Data Visualization: Unlock the Power of your Data
Humans, from the earliest times, have communicated through the visual medium. In fact, the earliest cave paintings provide a view on a day in the life of early man. The purpose of these paintings has been questioned by scholars for years, but the most popular theory states that the depictions were used as a manual for instructing others on what animals were safe to eat.
According to Wikipedia, “A picture is worth a thousand words,” is an English language adage meaning that complex and sometimes multiple ideas can be conveyed by a single still image. The same entry in Wikipedia tells us that the origin of the adage has its origins in what Henrik Ibsen said, “A thousand words leave not an impression as does a single deed”. After his death in 1906 this quote was plagiarized and paraphrased into what we know today. Another equivalent of that is sometimes attributed to Napoleon Bonaparte, who said, “A good sketch is better than a long speech.”
Today data is being generated at a record pace. According to a study published by PwC in 2017, it is estimated that we will be generating around 50 quintillion bytes of structured and unstructured data every day in 2020. With such vast amounts of data being generated, there is also the need for systems to be able to store the data and provide a meaningful analysis relevant for the target audience. However, with the plethora of things vying for our attention at the same time, you only have a small window of opportunity to convey your message. While data, in its raw form, still has its place, its representation in a picture can quickly be absorbed through vivid visualizations as opposed to a grid of information since visualizations can address the scope and dimensions of underlying data in a succinct and digestible format.
Take for example information on the total wealth by country in 2019. You could present the data in a grid or visualized as in the figure below.
Courtesy – Visual Capitalist (http://www.visualcapitalist.com)
However, when creating a visual, one must keep in mind that the meaning of the data is not lost. Edward R. Tufte, in his book ‘The Visual Display of Quantitative Information,’ writes that excellence in statistical graphics consists of complex ideas communicated with clarity, precision, and efficiency. Graphical displays should:
- Show the data
- Induce the viewer to think about the substance rather than about the methodology, graphic design, the technology of graphic production, or something else
- Avoid distorting what the data have to say
- Present many numbers in a small space
- Make large data sets coherent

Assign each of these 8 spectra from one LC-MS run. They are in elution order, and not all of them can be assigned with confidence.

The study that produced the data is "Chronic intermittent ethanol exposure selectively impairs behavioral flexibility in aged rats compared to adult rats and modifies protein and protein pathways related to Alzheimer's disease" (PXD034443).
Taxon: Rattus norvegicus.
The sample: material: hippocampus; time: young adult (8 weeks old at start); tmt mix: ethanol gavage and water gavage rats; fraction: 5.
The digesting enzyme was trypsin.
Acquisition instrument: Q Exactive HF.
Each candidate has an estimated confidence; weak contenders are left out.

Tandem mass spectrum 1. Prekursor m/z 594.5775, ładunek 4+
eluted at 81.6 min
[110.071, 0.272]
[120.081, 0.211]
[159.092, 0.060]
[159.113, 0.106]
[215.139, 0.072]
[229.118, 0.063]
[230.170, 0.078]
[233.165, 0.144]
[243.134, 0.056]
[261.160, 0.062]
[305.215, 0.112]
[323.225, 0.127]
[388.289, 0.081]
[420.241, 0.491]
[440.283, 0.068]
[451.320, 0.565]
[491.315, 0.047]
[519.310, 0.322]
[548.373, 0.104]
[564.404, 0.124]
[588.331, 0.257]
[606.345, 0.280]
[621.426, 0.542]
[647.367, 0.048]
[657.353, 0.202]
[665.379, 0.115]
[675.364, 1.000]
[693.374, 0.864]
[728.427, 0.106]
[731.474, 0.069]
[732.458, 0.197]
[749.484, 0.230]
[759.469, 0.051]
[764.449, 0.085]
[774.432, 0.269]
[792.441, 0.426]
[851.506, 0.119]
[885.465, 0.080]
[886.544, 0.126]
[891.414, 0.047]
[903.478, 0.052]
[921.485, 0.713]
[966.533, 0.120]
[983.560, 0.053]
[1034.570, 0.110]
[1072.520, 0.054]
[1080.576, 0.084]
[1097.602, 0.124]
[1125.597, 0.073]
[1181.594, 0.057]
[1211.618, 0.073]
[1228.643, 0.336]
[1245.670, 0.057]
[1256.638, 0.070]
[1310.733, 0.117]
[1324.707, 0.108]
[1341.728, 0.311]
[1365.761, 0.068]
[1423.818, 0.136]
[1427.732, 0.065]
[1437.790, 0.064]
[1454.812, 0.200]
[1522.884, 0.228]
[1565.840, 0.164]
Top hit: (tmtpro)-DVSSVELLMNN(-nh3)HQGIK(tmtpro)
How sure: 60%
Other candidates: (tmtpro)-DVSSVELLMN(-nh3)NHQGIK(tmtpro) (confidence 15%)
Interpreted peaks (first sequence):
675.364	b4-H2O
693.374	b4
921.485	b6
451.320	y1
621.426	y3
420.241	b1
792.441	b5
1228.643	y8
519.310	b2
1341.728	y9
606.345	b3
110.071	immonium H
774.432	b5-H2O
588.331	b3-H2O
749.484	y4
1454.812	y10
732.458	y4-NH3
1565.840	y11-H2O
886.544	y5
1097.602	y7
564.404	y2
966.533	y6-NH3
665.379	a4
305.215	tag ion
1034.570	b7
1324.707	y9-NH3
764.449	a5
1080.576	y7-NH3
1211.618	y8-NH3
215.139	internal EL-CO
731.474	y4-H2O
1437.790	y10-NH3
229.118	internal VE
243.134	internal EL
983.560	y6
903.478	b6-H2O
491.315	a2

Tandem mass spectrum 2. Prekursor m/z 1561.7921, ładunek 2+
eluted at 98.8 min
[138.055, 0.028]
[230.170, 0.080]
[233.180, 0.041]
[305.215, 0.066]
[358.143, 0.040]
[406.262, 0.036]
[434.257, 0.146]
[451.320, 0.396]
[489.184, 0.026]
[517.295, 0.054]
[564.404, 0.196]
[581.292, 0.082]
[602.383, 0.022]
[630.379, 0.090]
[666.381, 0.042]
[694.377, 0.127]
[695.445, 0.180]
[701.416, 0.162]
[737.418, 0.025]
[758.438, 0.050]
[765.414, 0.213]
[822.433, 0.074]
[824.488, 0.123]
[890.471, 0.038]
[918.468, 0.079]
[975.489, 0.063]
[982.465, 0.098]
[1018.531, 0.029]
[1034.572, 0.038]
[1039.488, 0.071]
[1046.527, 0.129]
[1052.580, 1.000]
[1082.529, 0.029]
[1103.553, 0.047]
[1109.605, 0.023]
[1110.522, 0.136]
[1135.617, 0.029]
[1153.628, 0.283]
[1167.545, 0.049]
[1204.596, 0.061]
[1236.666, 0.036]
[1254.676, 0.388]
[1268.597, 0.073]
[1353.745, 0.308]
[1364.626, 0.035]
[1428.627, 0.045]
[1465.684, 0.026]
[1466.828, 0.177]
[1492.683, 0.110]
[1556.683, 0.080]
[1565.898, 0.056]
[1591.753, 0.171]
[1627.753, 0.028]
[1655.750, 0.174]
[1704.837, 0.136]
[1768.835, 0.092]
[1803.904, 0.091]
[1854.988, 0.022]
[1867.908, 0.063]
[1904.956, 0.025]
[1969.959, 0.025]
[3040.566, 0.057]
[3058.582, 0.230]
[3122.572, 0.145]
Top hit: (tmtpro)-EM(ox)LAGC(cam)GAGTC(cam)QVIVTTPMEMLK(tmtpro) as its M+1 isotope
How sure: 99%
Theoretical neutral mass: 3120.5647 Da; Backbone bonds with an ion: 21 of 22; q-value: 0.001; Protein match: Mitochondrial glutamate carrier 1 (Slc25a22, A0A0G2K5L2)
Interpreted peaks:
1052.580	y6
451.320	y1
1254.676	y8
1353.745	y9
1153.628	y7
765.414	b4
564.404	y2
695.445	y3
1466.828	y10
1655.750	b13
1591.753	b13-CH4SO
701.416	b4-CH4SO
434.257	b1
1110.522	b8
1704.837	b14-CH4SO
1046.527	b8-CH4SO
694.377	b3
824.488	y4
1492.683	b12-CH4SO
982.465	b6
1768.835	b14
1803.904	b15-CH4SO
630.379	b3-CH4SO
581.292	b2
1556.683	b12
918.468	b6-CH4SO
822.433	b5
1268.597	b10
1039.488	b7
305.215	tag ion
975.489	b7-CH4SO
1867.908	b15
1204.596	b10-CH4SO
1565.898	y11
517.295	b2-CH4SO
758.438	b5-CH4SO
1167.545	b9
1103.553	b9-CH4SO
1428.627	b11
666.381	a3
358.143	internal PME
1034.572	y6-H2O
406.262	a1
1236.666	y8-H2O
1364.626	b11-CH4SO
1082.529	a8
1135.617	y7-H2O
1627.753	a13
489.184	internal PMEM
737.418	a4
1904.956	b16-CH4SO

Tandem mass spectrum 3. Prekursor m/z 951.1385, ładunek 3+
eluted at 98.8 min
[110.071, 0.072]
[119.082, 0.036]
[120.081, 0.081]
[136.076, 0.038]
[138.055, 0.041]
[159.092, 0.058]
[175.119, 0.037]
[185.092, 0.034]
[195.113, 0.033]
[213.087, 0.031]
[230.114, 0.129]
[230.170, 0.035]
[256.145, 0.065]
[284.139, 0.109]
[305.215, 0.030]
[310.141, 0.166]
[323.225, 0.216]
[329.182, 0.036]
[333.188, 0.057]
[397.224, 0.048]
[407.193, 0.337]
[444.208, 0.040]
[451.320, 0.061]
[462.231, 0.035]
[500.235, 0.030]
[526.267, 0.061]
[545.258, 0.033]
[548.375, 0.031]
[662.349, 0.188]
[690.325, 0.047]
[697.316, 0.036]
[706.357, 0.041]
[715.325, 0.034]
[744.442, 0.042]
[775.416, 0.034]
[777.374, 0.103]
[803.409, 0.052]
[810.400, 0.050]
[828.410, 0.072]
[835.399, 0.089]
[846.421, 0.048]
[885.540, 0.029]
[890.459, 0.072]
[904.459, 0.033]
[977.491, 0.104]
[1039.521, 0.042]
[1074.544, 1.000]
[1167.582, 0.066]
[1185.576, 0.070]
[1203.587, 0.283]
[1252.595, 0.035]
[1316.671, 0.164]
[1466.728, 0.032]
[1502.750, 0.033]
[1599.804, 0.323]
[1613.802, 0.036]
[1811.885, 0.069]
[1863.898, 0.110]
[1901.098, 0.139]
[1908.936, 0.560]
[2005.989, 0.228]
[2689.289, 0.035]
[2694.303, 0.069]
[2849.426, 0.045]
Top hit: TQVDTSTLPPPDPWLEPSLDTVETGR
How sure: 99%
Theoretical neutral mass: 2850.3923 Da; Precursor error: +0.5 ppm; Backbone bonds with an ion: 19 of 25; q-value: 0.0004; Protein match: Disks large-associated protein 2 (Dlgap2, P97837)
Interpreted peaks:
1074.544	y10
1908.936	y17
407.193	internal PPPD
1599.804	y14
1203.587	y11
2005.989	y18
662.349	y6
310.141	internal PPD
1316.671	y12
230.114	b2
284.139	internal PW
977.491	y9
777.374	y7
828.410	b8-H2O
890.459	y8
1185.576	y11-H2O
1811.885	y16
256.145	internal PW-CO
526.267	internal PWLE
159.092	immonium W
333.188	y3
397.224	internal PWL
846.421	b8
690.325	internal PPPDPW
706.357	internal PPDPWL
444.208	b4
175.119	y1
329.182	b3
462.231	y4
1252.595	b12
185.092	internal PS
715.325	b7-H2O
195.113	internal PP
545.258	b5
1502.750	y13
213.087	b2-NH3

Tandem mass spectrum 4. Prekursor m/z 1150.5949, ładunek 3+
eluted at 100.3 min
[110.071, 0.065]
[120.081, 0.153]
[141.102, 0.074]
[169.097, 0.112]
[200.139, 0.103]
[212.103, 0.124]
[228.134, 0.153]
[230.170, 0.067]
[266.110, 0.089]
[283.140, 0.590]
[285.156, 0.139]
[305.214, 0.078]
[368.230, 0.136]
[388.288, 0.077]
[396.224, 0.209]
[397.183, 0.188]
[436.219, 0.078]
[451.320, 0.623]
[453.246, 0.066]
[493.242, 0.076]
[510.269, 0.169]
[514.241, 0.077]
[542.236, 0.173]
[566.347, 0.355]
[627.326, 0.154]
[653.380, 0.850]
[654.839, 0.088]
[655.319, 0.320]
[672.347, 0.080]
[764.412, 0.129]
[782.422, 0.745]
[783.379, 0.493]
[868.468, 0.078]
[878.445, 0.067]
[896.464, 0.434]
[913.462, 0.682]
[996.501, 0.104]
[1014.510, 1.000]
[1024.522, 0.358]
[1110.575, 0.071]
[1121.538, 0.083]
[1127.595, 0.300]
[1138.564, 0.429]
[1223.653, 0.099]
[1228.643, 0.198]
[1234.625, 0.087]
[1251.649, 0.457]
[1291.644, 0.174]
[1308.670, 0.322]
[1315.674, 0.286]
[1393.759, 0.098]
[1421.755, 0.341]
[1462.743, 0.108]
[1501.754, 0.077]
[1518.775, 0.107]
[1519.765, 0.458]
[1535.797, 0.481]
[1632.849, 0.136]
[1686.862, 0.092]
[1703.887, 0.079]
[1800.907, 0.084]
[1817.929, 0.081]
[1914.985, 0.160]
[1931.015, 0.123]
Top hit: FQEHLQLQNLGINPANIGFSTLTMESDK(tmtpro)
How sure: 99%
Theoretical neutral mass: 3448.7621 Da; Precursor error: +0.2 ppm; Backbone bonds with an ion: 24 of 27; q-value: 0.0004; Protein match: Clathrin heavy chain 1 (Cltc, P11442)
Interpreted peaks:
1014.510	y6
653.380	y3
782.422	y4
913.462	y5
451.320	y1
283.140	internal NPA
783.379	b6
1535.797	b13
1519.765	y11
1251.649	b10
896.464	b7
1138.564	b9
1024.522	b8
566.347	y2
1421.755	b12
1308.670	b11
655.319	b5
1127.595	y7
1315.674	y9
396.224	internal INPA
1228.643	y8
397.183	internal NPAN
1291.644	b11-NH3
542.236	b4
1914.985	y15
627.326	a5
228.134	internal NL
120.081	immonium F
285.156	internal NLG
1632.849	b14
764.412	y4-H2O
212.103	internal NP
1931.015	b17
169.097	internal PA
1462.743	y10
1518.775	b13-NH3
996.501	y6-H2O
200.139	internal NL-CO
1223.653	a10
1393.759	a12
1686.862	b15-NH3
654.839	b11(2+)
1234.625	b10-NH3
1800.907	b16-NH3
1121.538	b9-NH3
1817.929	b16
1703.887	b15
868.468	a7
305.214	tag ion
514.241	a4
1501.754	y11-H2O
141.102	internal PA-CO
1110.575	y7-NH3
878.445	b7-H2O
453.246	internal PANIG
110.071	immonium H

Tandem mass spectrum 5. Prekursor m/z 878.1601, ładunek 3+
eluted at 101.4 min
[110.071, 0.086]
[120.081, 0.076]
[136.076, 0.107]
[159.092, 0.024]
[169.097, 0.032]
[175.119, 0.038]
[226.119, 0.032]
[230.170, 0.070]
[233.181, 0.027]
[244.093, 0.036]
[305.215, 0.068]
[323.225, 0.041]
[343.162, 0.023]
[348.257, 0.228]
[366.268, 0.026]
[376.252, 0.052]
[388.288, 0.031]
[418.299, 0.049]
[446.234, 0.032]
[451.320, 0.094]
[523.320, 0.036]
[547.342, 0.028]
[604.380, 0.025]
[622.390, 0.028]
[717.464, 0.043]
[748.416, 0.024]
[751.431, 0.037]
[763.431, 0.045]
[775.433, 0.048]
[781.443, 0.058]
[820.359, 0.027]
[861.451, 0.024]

- Encourage the eye to compare different sets of data
- Reveal the data at several levels of detail, from a broad overview to the fine structure
- Serve a reasonably clear purpose: description, exploration, tabulation, or description
- Be closely integrated with the statistical and verbal descriptions of a data set
So what does this mean for the banking and financial services world? Think about the vast amounts of data captured each day, and the deep level of insight we can gain by using visuals rather than words.
Take for example mobile devices - their adoption and use have skyrocketed in the past few years. More than ever, people today use their mobile devices for some or all their banking needs. Most of the consumers accessing financial services through their smartphones cite convenience as their reason. The Federal Reserve Bank, in their Consumers and Mobile Financial Services Report of 2016, reported that:
- Use of mobile banking continues to rise.
- Fifty three percent of smartphone owners with a bank account had used mobile banking
- The three most common mobile banking activities among mobile banking users were
- Checking account balances or recent transactions
- Transferring money between an individual’s own accounts
- Receiving an alert
In this landscape, there are multiple points of data generated in each interaction of a customer with their financial institution and data is the greatest untapped source of value for banks. We at Alogent recognized the potential and developed a system to cater to this need – AWARE. From AWARE’s first release in 2015 to today, we have continued to enhance the product and integrated it with third party data visualization tools like Power BI to help financial institutions take control of the data that they are generating, especially through the deposit channels and create meaningful representations of the same.
Remember, “a picture is worth a thousand words,” and if we can provide you a clear, holistic view into your financial institution without having to read words or paragraphs, imagine the efficiency and clarity gained.
Learn more about AWARE at alogent.com/bank-solutions/analytics-and-reporting.